Stock Ownership Is Becoming Widespread
January 24, 2000
Last week, the Federal Reserve released new data on the growing importance of corporate stock in family wealth. Continuation of this trend unquestionably will have profound implications for government and the economy.
According to the Fed study,
- The percentage of all families owning corporate stock, either directly or indirectly through mutual funds, rose to 48.8 percent in 1998.
- This represents a significant increase from 40.4 percent in 1995 and a sharp rise from 31.6 percent in 1989.
The percentage of stock-owning families with incomes between $10,000 and $25,000 (in constant 1998 dollars) almost doubled between 1989 and 1998, from 12.7 percent to 24.7 percent. Between 1995 and 1998, the percentage of families with incomes below $10,000 owning stock rose from 5.4 percent to 7.7 percent.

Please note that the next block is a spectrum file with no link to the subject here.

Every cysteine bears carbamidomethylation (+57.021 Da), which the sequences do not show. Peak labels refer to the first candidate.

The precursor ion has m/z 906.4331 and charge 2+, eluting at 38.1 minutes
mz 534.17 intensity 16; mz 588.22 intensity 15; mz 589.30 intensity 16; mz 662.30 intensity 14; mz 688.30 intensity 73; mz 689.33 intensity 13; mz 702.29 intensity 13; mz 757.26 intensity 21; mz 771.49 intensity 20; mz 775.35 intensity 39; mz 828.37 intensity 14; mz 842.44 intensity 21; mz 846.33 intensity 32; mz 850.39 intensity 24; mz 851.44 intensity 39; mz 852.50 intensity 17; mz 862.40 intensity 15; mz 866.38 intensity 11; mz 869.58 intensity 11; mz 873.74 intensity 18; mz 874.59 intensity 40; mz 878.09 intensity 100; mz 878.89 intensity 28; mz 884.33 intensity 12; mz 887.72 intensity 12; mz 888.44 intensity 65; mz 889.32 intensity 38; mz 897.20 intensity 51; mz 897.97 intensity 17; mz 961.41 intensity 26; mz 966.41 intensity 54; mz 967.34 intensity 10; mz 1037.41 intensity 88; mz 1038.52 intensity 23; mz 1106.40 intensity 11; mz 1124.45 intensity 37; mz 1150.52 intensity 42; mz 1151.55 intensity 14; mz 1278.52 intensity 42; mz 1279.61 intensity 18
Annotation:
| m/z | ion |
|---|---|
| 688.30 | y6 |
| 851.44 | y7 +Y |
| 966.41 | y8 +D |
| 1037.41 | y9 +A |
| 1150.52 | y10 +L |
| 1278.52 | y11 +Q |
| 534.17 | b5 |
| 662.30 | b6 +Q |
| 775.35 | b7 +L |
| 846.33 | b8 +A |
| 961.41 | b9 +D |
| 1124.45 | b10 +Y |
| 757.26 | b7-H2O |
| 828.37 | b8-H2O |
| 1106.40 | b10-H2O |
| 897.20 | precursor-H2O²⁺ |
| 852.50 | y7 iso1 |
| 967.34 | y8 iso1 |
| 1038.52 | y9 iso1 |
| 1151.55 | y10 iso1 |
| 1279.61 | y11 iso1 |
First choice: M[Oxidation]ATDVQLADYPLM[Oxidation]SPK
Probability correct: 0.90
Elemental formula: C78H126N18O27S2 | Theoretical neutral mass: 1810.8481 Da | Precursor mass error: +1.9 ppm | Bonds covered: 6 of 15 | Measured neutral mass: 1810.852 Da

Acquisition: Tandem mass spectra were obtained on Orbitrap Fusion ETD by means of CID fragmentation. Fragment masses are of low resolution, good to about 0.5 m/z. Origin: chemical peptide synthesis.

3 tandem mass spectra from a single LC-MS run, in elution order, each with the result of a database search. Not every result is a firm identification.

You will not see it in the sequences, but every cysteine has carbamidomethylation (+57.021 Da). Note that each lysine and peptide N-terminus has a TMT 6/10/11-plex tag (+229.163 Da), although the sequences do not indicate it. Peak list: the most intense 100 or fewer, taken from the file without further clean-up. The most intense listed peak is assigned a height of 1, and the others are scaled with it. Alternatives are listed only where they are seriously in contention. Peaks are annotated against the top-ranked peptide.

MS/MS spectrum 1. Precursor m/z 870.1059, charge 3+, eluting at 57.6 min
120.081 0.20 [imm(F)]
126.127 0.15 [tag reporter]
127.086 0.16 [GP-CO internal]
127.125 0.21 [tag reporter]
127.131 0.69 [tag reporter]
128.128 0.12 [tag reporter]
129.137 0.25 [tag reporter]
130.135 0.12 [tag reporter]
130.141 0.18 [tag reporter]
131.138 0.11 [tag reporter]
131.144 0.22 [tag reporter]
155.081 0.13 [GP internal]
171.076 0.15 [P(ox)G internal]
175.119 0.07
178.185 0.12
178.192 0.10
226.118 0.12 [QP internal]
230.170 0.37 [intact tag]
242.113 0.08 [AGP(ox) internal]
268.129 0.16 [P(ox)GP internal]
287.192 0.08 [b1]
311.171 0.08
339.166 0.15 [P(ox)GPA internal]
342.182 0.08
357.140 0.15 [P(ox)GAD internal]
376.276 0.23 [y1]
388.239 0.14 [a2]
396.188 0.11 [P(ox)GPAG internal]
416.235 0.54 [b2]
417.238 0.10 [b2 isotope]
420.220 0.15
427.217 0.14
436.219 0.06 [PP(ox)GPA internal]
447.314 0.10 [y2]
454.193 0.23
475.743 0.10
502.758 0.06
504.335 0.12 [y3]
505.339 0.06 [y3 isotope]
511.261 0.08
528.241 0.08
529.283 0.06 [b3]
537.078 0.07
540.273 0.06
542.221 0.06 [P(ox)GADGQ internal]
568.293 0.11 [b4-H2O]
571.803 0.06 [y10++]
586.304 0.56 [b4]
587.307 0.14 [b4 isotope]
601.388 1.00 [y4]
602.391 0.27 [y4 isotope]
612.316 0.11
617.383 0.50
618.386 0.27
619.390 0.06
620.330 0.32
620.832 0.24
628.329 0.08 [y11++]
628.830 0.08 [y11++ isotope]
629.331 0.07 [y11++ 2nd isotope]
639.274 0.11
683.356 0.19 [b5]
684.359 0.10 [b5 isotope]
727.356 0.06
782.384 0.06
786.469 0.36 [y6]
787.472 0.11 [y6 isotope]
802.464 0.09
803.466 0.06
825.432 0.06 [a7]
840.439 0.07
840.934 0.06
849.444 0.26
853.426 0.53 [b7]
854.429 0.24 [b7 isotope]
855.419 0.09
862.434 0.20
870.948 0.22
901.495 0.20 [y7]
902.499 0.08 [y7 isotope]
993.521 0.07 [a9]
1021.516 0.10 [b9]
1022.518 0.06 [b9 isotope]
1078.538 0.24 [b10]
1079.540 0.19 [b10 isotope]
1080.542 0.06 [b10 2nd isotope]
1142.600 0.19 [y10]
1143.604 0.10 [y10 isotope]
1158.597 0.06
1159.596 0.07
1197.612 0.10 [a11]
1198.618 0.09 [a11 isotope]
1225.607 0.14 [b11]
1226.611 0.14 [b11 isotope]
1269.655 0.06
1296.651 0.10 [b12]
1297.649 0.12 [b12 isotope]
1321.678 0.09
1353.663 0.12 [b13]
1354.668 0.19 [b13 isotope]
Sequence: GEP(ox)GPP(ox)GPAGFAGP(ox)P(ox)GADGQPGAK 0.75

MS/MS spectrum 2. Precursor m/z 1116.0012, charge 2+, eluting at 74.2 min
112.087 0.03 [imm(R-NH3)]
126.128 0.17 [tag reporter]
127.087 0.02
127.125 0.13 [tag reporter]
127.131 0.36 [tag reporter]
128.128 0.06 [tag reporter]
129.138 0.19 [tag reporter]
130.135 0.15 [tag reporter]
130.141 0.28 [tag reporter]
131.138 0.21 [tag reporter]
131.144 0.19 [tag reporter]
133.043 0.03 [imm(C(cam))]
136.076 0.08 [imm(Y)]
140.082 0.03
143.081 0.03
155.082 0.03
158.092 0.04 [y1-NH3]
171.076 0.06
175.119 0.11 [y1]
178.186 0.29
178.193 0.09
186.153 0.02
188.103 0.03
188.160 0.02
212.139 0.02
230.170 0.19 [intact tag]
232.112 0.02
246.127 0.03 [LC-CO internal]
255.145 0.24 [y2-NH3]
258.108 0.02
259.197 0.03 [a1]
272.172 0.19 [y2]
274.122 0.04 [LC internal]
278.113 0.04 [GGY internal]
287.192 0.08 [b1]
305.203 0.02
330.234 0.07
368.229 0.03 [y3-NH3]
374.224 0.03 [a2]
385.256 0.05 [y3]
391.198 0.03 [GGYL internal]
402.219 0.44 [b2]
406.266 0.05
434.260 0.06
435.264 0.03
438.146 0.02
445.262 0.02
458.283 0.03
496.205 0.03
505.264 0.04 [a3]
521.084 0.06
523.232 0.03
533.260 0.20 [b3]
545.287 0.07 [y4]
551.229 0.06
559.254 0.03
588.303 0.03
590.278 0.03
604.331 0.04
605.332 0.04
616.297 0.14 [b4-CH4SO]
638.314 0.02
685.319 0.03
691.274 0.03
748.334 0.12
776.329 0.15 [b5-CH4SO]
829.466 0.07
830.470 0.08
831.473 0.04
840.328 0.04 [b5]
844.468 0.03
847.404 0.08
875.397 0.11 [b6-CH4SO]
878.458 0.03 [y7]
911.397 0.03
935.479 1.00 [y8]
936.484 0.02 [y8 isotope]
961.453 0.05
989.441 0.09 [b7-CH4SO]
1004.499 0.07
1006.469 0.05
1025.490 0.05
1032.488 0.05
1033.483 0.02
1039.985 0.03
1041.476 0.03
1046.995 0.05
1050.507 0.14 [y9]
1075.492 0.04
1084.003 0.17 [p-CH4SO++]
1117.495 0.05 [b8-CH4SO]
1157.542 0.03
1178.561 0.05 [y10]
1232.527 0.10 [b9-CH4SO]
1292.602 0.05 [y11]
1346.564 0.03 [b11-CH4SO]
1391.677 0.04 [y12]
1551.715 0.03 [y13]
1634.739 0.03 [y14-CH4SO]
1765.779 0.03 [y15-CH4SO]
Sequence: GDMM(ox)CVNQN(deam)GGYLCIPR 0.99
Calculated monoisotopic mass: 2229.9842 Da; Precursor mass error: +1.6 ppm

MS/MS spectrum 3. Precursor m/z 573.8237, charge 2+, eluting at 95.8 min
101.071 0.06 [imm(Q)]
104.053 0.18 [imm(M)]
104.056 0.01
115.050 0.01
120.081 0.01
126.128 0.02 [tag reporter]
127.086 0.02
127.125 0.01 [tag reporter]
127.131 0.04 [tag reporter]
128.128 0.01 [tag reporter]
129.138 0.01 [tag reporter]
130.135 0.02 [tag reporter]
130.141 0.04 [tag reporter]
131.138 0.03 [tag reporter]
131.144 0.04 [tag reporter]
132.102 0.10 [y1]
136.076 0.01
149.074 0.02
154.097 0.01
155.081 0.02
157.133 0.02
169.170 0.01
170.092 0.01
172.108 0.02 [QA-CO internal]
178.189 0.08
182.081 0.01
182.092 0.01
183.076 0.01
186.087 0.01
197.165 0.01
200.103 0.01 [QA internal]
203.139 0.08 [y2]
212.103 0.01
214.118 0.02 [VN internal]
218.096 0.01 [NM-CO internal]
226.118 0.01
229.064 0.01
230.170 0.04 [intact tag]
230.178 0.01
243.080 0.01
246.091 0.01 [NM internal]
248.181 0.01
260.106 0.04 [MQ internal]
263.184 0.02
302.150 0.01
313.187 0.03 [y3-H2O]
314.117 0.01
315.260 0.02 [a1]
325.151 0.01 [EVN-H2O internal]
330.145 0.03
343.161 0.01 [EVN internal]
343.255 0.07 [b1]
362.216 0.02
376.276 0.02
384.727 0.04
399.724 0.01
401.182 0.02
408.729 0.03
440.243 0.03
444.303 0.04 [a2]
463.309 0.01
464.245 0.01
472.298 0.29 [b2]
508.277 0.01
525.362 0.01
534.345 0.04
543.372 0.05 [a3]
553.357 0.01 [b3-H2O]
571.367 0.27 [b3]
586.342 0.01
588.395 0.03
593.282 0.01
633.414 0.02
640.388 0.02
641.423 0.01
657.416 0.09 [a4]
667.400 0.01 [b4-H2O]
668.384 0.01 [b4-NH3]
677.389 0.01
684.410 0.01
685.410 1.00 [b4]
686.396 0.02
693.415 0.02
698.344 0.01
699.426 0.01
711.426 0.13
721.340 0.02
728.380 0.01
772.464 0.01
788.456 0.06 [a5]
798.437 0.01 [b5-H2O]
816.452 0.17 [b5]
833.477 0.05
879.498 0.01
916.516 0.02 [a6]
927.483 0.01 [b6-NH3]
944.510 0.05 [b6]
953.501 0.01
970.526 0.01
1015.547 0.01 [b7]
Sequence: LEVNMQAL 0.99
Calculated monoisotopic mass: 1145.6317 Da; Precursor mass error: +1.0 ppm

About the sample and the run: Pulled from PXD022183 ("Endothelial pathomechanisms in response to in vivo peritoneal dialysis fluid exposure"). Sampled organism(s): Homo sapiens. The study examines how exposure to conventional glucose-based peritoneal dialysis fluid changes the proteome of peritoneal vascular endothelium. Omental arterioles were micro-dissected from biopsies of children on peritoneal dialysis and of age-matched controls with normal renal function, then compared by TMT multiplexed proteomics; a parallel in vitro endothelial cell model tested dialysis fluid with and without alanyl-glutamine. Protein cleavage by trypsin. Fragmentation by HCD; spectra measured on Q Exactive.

- The median value of stock holdings was $25,000, up from $15,400 in 1995 and $10,800 in 1989.
- Stocks now account for 53.9 percent of all family financial assets, almost twice the 27.8 percent figure in 1989.
- Thus financial assets have risen to 40.6 percent of all family assets from 30.4 percent in 1989.
Families are also saving more, and the biggest increases were among those with lower incomes.
Rising stock market wealth and its increased dispersion among all classes of society will affect political attitudes at some point. The party that convinces the growing investor class that it will protect and increase their wealth will dominate politics for some time to come.
Source: Bruce Bartlett, senior fellow, National Center for Policy Analysis, January 24, 2000.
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